Pancreatic ductal adenocarcinoma (PDAC) is the third leading cause of cancer death in the United States. Pancreatic tumors are minimally infiltrated by T cells and are largely refractory to immunotherapy. Accordingly, the role of T-cell immunity in pancreatic cancer has been somewhat overlooked. Here, we hypothesized that immune resistance in pancreatic cancer was induced in response to antitumor T-cell immune responses and that understanding how pancreatic tumors respond to immune attack may facilitate the development of more effective therapeutic strategies. We now provide evidence that T-cell–dependent host immune responses induce a PDAC-derived myeloid mimicry phenomenon and stimulate immune resistance. Three KPC mouse models of pancreatic cancer were used: the mT3-2D (Krasþ/LSL-G12D; Trp53þ/LSL-R172H; Pdx1-Cre) subcutaneous and orthotopic models, as well as the KP1 (p48-CRE/LSL-Kras/Trp53flox/flox) subcutaneous model. KPC cancer cells were grown in immunocompetent and immunodeficient C57BL/6 mice and analyzed to determine the impact of adaptive immunity on malignant epithelial cells, as well as on whole tumors. We found that induced T-cell antitumor immunity, via signal transducer and activator of transcription 1 (STAT1), stimulated malignant epithelial pancreatic cells to induce the expression of genes typically expressed by myeloid cells and altered intratumoral immunosuppressive myeloid cell profiles. Targeting the Janus Kinase (JAK)/STAT signaling pathway using the FDA-approved drug ruxolitinib overcame these tumor-protective responses and improved anti–PD-1 therapeutic efficacy. These findings provide future directions for treatments that specifically disable this mechanism of resistance in PDAC.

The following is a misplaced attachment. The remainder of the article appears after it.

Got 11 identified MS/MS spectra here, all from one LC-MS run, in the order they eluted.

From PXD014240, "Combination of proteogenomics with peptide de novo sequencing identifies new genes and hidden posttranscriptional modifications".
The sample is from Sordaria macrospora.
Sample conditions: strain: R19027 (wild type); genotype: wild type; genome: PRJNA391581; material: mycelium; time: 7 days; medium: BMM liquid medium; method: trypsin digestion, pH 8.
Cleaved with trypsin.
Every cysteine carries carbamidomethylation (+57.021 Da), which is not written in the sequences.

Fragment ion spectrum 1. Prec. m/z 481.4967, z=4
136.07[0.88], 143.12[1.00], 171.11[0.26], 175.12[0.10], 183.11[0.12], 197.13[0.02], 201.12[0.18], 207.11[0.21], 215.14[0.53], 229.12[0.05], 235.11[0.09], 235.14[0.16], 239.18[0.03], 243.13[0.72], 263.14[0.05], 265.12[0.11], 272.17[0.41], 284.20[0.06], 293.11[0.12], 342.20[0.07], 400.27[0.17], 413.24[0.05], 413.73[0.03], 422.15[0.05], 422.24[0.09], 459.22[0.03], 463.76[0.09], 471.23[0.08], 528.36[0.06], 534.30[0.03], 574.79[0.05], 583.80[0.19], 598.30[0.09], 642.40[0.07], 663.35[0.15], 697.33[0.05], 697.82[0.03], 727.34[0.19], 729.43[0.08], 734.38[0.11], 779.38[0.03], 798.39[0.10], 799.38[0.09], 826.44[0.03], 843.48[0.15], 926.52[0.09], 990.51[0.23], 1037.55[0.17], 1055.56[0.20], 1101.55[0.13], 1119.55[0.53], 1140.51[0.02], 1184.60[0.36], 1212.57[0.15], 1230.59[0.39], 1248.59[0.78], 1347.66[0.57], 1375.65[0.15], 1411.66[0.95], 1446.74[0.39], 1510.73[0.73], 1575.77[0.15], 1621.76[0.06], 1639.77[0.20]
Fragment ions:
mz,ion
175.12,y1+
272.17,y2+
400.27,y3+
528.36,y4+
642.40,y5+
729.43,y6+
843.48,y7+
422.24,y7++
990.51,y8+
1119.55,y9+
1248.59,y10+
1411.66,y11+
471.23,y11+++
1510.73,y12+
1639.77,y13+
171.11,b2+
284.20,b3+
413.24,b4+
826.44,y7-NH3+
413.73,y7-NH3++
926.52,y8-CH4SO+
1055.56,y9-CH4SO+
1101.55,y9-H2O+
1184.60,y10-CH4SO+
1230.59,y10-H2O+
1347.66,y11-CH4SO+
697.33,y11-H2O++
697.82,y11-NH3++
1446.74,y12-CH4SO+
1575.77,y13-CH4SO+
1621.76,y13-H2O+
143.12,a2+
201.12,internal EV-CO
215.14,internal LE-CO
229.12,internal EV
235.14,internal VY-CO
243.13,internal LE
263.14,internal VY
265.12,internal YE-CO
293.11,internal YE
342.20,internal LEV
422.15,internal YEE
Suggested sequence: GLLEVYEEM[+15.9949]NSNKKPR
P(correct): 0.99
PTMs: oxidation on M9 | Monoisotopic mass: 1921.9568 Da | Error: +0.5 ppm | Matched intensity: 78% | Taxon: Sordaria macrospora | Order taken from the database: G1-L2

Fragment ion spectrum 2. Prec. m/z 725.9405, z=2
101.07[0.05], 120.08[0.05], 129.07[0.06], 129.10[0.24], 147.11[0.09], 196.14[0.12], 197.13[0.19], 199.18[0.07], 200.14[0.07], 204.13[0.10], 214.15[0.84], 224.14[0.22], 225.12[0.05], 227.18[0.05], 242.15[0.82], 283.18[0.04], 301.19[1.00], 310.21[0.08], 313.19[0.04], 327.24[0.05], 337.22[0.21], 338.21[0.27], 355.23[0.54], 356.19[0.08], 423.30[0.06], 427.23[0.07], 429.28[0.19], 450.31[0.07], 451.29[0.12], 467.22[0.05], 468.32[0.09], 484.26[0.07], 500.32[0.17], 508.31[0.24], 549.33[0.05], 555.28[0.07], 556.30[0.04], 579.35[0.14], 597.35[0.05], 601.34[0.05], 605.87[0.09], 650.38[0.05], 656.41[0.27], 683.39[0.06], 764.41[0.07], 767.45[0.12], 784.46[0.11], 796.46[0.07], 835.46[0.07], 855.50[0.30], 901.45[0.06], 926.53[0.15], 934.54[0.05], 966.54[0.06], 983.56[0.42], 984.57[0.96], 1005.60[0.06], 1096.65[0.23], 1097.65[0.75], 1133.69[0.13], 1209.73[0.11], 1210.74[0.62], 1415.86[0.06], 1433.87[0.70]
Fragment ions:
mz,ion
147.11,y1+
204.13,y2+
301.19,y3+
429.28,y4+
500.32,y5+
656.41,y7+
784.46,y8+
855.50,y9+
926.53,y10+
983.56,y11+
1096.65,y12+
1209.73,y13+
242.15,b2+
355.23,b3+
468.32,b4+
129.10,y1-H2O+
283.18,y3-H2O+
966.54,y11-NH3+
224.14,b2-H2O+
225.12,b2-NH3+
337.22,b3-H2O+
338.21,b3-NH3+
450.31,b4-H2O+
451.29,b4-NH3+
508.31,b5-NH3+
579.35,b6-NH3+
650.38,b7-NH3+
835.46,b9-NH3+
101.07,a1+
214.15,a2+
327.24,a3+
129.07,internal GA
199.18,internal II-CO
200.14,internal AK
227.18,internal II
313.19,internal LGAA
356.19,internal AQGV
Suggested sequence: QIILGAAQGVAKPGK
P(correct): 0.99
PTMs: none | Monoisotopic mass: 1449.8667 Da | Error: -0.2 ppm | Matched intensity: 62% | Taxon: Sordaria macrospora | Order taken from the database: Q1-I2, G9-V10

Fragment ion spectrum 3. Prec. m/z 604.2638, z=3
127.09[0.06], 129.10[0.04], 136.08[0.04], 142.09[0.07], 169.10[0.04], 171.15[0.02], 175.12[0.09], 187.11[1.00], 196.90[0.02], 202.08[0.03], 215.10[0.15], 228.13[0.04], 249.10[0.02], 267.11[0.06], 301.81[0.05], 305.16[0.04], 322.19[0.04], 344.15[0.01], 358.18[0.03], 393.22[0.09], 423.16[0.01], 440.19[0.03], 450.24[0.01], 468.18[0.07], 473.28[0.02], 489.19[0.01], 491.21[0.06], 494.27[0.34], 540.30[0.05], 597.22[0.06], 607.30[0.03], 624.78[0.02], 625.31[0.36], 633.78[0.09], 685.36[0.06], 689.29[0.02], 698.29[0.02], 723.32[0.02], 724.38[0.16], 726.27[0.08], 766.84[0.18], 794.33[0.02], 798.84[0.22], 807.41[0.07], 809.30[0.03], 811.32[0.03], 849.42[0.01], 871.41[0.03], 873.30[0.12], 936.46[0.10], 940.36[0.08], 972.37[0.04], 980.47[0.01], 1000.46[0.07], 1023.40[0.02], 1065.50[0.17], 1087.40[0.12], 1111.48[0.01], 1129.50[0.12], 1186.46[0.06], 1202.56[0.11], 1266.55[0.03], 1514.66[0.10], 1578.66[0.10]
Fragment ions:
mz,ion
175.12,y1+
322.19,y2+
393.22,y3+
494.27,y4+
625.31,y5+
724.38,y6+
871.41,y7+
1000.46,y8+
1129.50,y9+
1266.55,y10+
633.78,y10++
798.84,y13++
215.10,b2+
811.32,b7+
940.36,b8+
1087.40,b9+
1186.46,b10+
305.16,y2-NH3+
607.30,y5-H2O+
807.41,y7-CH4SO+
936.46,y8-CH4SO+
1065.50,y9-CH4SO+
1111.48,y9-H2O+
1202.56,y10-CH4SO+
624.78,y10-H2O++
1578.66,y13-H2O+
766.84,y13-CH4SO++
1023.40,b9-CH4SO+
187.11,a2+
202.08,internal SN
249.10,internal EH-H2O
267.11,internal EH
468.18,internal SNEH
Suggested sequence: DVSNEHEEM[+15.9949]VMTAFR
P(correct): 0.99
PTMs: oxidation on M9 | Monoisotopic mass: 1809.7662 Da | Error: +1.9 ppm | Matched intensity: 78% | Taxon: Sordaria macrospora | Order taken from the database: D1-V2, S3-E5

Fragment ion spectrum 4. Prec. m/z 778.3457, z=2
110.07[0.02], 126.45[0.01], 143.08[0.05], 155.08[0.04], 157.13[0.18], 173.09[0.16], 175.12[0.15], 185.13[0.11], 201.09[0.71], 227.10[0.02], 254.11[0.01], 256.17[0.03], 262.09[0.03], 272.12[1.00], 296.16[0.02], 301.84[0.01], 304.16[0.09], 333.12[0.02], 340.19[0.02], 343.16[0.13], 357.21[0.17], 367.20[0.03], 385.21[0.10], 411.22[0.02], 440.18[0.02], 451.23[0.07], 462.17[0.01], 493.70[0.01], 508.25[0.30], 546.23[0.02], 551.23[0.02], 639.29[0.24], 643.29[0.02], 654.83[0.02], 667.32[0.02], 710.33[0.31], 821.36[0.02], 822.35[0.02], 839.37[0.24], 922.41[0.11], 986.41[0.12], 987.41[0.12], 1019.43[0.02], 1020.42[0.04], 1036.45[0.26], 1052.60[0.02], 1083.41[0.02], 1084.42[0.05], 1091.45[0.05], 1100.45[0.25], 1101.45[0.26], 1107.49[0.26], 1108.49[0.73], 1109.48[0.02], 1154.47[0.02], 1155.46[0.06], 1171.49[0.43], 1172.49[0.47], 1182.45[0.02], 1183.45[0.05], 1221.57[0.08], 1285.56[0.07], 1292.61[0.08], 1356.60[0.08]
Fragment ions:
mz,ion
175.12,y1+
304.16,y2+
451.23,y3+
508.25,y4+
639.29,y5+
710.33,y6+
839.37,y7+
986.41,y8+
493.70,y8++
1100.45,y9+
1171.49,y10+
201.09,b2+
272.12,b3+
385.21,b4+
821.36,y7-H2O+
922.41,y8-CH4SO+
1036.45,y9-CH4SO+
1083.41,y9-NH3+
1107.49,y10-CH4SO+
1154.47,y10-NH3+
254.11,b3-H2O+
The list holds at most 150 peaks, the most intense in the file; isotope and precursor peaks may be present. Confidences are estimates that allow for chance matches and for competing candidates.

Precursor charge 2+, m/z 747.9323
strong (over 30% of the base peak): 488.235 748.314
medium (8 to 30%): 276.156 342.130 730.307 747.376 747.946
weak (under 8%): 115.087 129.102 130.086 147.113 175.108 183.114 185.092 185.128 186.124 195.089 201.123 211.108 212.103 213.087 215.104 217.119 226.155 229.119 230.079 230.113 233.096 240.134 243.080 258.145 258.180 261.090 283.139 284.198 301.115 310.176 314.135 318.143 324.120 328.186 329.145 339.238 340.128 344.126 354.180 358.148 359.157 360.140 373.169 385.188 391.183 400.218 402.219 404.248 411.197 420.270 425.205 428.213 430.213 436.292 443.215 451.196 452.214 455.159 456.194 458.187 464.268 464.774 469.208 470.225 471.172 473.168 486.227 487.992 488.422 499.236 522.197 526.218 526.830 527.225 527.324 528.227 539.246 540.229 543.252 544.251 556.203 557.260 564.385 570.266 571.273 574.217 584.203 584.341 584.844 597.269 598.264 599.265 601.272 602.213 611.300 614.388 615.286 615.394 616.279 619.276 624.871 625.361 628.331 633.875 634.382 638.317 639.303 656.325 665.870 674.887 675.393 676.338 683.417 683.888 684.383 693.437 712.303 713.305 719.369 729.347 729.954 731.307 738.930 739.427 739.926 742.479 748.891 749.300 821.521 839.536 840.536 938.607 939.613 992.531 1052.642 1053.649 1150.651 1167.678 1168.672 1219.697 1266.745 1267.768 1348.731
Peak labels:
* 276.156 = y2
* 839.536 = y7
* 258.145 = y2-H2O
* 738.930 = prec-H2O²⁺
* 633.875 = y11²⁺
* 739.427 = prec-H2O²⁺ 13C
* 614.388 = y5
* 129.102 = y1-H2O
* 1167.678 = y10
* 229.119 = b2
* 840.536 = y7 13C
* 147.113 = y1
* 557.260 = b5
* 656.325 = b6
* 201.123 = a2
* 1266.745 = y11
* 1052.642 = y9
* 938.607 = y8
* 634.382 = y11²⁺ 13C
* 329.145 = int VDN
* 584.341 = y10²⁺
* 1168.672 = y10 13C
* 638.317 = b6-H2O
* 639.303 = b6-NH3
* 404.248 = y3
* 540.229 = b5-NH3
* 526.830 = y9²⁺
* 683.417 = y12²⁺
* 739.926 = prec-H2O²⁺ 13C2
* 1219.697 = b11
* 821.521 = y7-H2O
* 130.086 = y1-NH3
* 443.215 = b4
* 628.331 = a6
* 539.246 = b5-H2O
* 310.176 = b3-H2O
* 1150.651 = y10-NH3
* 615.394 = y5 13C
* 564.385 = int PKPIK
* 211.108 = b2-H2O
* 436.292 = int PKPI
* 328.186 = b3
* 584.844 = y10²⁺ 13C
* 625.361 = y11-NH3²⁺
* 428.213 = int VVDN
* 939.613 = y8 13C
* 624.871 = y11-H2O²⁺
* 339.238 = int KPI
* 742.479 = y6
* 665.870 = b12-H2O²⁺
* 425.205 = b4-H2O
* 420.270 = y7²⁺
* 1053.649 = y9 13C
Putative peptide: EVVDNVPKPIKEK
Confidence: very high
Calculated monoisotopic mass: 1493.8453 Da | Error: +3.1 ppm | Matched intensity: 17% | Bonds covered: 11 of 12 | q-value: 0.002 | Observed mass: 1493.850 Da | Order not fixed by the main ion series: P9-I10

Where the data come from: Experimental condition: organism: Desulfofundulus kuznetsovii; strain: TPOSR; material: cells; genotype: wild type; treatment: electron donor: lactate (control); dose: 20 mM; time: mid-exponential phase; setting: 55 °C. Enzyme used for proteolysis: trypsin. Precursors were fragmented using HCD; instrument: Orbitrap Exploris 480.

ASJC Scopus subject areas
- Cancer Research